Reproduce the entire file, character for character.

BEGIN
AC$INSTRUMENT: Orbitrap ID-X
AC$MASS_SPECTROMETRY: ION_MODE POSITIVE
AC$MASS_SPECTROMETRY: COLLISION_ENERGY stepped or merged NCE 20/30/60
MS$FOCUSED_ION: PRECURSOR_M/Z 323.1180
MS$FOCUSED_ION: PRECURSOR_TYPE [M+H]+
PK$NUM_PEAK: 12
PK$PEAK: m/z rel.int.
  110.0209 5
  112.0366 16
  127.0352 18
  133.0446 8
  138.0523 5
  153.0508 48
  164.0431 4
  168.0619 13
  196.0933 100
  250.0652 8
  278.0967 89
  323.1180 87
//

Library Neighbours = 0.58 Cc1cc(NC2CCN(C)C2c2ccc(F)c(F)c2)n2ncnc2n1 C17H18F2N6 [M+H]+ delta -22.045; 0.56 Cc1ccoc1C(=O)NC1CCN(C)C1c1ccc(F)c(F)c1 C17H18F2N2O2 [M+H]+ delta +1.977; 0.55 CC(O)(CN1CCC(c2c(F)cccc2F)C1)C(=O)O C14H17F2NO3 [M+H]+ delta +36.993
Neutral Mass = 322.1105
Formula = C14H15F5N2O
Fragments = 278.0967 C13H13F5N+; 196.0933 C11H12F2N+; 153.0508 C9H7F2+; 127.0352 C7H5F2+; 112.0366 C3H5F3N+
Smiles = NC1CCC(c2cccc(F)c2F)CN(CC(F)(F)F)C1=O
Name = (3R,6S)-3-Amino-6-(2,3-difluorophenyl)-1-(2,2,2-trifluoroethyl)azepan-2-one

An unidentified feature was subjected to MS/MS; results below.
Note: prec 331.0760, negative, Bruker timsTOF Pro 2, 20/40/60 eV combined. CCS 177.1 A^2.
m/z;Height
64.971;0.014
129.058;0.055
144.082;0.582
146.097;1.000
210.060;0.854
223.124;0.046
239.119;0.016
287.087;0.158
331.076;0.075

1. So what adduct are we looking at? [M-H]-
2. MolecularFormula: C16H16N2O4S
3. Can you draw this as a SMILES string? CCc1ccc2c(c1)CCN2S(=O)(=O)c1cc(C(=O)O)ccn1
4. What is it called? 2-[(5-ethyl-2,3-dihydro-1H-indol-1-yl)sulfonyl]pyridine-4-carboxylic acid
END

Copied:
AC$INSTRUMENT: Orbitrap ID-X
AC$MASS_SPECTROMETRY: ION_MODE POSITIVE
AC$MASS_SPECTROMETRY: COLLISION_ENERGY stepped or merged NCE 20/30/60
MS$FOCUSED_ION: PRECURSOR_M/Z 323.1180
MS$FOCUSED_ION: PRECURSOR_TYPE [M+H]+
PK$NUM_PEAK: 12
PK$PEAK: m/z rel.int.
  110.0209 5
  112.0366 16
  127.0352 18
  133.0446 8
  138.0523 5
  153.0508 48
  164.0431 4
  168.0619 13
  196.0933 100
  250.0652 8
  278.0967 89
  323.1180 87
//

Library Neighbours = 0.58 Cc1cc(NC2CCN(C)C2c2ccc(F)c(F)c2)n2ncnc2n1 C17H18F2N6 [M+H]+ delta -22.045; 0.56 Cc1ccoc1C(=O)NC1CCN(C)C1c1ccc(F)c(F)c1 C17H18F2N2O2 [M+H]+ delta +1.977; 0.55 CC(O)(CN1CCC(c2c(F)cccc2F)C1)C(=O)O C14H17F2NO3 [M+H]+ delta +36.993
Neutral Mass = 322.1105
Formula = C14H15F5N2O
Fragments = 278.0967 C13H13F5N+; 196.0933 C11H12F2N+; 153.0508 C9H7F2+; 127.0352 C7H5F2+; 112.0366 C3H5F3N+
Smiles = NC1CCC(c2cccc(F)c2F)CN(CC(F)(F)F)C1=O
Name = (3R,6S)-3-Amino-6-(2,3-difluorophenyl)-1-(2,2,2-trifluoroethyl)azepan-2-one

An unidentified feature was subjected to MS/MS; results below.
Note: prec 331.0760, negative, Bruker timsTOF Pro 2, 20/40/60 eV combined. CCS 177.1 A^2.
m/z;Height
64.971;0.014
129.058;0.055
144.082;0.582
146.097;1.000
210.060;0.854
223.124;0.046
239.119;0.016
287.087;0.158
331.076;0.075

1. So what adduct are we looking at? [M-H]-
2. MolecularFormula: C16H16N2O4S
3. Can you draw this as a SMILES string? CCc1ccc2c(c1)CCN2S(=O)(=O)c1cc(C(=O)O)ccn1
4. What is it called? 2-[(5-ethyl-2,3-dihydro-1H-indol-1-yl)sulfonyl]pyridine-4-carboxylic acid